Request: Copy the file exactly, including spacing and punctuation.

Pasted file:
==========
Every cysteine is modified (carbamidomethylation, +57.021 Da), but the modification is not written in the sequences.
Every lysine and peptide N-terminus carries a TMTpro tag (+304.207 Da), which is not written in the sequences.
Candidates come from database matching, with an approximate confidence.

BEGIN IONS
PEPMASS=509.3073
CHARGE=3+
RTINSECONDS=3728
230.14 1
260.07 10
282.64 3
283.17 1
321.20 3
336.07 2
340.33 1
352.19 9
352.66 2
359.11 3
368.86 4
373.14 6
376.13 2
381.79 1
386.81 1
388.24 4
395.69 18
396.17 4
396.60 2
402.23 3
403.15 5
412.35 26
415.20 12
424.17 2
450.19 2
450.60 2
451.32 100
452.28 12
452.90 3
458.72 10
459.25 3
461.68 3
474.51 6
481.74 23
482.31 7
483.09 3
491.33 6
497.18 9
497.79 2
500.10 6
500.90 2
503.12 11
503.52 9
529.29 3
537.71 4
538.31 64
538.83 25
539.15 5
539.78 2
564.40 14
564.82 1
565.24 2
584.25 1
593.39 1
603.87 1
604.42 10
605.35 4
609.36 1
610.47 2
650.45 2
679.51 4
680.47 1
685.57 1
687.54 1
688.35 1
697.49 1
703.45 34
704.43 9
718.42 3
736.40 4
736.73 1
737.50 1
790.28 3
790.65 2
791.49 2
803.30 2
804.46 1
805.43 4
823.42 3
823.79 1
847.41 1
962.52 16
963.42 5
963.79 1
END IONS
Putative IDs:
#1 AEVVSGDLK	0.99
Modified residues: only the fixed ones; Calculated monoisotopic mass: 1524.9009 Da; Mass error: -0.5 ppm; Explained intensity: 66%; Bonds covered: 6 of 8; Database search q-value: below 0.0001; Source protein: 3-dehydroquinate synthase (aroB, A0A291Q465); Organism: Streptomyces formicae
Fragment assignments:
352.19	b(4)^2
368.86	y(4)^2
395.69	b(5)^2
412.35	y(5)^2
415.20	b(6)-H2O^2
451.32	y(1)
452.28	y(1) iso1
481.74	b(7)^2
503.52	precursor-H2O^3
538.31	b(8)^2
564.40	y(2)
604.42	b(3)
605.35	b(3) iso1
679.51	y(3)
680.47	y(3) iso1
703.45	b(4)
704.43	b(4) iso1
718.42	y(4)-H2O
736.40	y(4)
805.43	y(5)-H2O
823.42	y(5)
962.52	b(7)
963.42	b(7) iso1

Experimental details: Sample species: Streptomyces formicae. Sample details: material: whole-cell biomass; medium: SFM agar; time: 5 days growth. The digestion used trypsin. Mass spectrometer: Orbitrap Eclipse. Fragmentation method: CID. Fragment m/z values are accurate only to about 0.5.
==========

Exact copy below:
Every cysteine is modified (carbamidomethylation, +57.021 Da), but the modification is not written in the sequences.
Every lysine and peptide N-terminus carries a TMTpro tag (+304.207 Da), which is not written in the sequences.
Candidates come from database matching, with an approximate confidence.

BEGIN IONS
PEPMASS=509.3073
CHARGE=3+
RTINSECONDS=3728
230.14 1
260.07 10
282.64 3
283.17 1
321.20 3
336.07 2
340.33 1
352.19 9
352.66 2
359.11 3
368.86 4
373.14 6
376.13 2
381.79 1
386.81 1
388.24 4
395.69 18
396.17 4
396.60 2
402.23 3
403.15 5
412.35 26
415.20 12
424.17 2
450.19 2
450.60 2
451.32 100
452.28 12
452.90 3
458.72 10
459.25 3
461.68 3
474.51 6
481.74 23
482.31 7
483.09 3
491.33 6
497.18 9
497.79 2
500.10 6
500.90 2
503.12 11
503.52 9
529.29 3
537.71 4
538.31 64
538.83 25
539.15 5
539.78 2
564.40 14
564.82 1
565.24 2
584.25 1
593.39 1
603.87 1
604.42 10
605.35 4
609.36 1
610.47 2
650.45 2
679.51 4
680.47 1
685.57 1
687.54 1
688.35 1
697.49 1
703.45 34
704.43 9
718.42 3
736.40 4
736.73 1
737.50 1
790.28 3
790.65 2
791.49 2
803.30 2
804.46 1
805.43 4
823.42 3
823.79 1
847.41 1
962.52 16
963.42 5
963.79 1
END IONS
Putative IDs:
#1 AEVVSGDLK	0.99
Modified residues: only the fixed ones; Calculated monoisotopic mass: 1524.9009 Da; Mass error: -0.5 ppm; Explained intensity: 66%; Bonds covered: 6 of 8; Database search q-value: below 0.0001; Source protein: 3-dehydroquinate synthase (aroB, A0A291Q465); Organism: Streptomyces formicae
Fragment assignments:
352.19	b(4)^2
368.86	y(4)^2
395.69	b(5)^2
412.35	y(5)^2
415.20	b(6)-H2O^2
451.32	y(1)
452.28	y(1) iso1
481.74	b(7)^2
503.52	precursor-H2O^3
538.31	b(8)^2
564.40	y(2)
604.42	b(3)
605.35	b(3) iso1
679.51	y(3)
680.47	y(3) iso1
703.45	b(4)
704.43	b(4) iso1
718.42	y(4)-H2O
736.40	y(4)
805.43	y(5)-H2O
823.42	y(5)
962.52	b(7)
963.42	b(7) iso1

Experimental details: Sample species: Streptomyces formicae. Sample details: material: whole-cell biomass; medium: SFM agar; time: 5 days growth. The digestion used trypsin. Mass spectrometer: Orbitrap Eclipse. Fragmentation method: CID. Fragment m/z values are accurate only to about 0.5.